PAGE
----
Nothing unites people like having a common enemy, and noxious or invasive weeds are about the scariest villain imaginable.  Alien plants such as yellowstar thistle, leafy spurge, and rush skeleton weed degrade the value of rangelands for both livestock and wildlife.  And, they are spreading with breathtaking speed.  Several years ago, the Idaho Department of Agriculture estimated that 8 million acres of rangelands were infested in Idaho alone.  That’s about 15% of the entire state.

In Idaho, The Nature Conservancy has made a major investment in working with local cooperative weed management areas or CWMAs.  These local organizations bring landowners, all levels of government, and groups like ours together to develop projects for fighting weeds.  Here is what we like about the CWMAs:  they are responsive to local needs, they are a vehicle for earning the support of landowners, and they permit us to extend our reach by pooling resources with partners.

Our flagship project is taking place in Hells Canyon, where we work with the Tri-State CWMA to implement a weed control strategy based on prevention, early detection, and rapid response.  Using innovative field survey and remote sensing techniques, we are tracking the spread of yellowstar thistle and other invasive plants.  When we find a new patch in an area of ecological importance, we send in a Conservancy SWAT team to eradicate the weeds before they have a chance to spread.  This is challenging and sometimes frustrating work.  We still have much to learn about how to control a highly invasive plant in this rugged landscape.  But, our effort is beginning to produce results and is growing.  This year we added a second SWAT team and expanded our area of work to include Adams and Owyhee counties in western Idaho.

We want to thank you, Mr. Chairman, for working with your colleagues last Congress to pass S. 144, the Noxious Weeds Control and Eradication Act.  This law authorizes federal support for local weed control efforts such as CWMAs.  Funding this effort should be a high priority for this Congress.

The second area of common interest focuses on the loss of private working ranchlands to subdivisions and residential development.  The western states lead the nation in population growth.  This growth brings many economic benefits to our region.  But, it is also changing the landscapes we cherish.

In 2002, the American Farmland Trust conducted a study of ranchlands in seven western states. They found that over the next twenty years, these states stand to lose 11 percent of all prime ranchlands to urban development.  As cities and subdivisions grow, many ranchers are looking for ways to stay on the land and keep their local communities, custom, and culture alive.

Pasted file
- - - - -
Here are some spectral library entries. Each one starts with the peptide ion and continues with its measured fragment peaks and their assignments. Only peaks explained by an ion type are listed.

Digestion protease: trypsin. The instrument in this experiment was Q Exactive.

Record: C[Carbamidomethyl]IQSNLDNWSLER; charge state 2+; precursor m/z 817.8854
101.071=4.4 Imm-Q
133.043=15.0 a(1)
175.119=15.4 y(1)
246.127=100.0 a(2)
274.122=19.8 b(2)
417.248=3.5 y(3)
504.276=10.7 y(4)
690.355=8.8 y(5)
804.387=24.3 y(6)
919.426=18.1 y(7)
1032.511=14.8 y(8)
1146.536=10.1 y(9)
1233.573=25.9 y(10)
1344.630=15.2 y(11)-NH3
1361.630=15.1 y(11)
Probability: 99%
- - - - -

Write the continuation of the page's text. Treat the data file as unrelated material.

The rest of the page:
There are good reasons why conservationists should support working rural landscapes that are in danger of being chopped up into ranchettes and subdivisions.  Most importantly, these private lands contain essential wildlife habitat.  For instance, in Wyoming, more than fifty percent of the winter habitat for big game species is on private land.  In Idaho, the Conservancy is concerned about wildlife habitat losses in places such as Henry’s Lake, the valley bottoms of the Upper Salmon River country, and the Boise Foothills.

Numerous studies show negative ecological effects from conversion of ranchlands.  A study in a Colorado watershed compared bird, predator, and plant biodiversity in sprawling areas with that in nature reserves and ranchlands.  Researchers found that rural residential developments supported the highest number of human adapted bird species and domestic predators (dogs and cats) at the expense of native plants and bird species.

Moreover, the fragmentation of working ranches into small parcels closes off options for good stewardship.  Whether it is controlling noxious weeds, improving water quality, or restoring fire adapted ecosystems, it is far more feasible to practice good conservation in a landscape that has intact ranches than in an area with dozens of small parcels – often with absentee owners.

There are success stories across the West.  For instance, this summer, we celebrated a voluntary landowner agreement that will keep a large ranch at Henry’s Lake, virtually at the doorstep of Yellowstone National Park, from being turned into subdivisions.  For years, the Moedl Family had turned down lucrative offers from developers.  With your help, Mr. Chairman, the Bureau of Land Management received a Land and Water Conservation Fund appropriation to secure a conservation easement on important wildlife habitat.  The Nature Conservancy negotiated the agreement with the Moedls.  This was a win for wildlife and a multi-generational ranching family.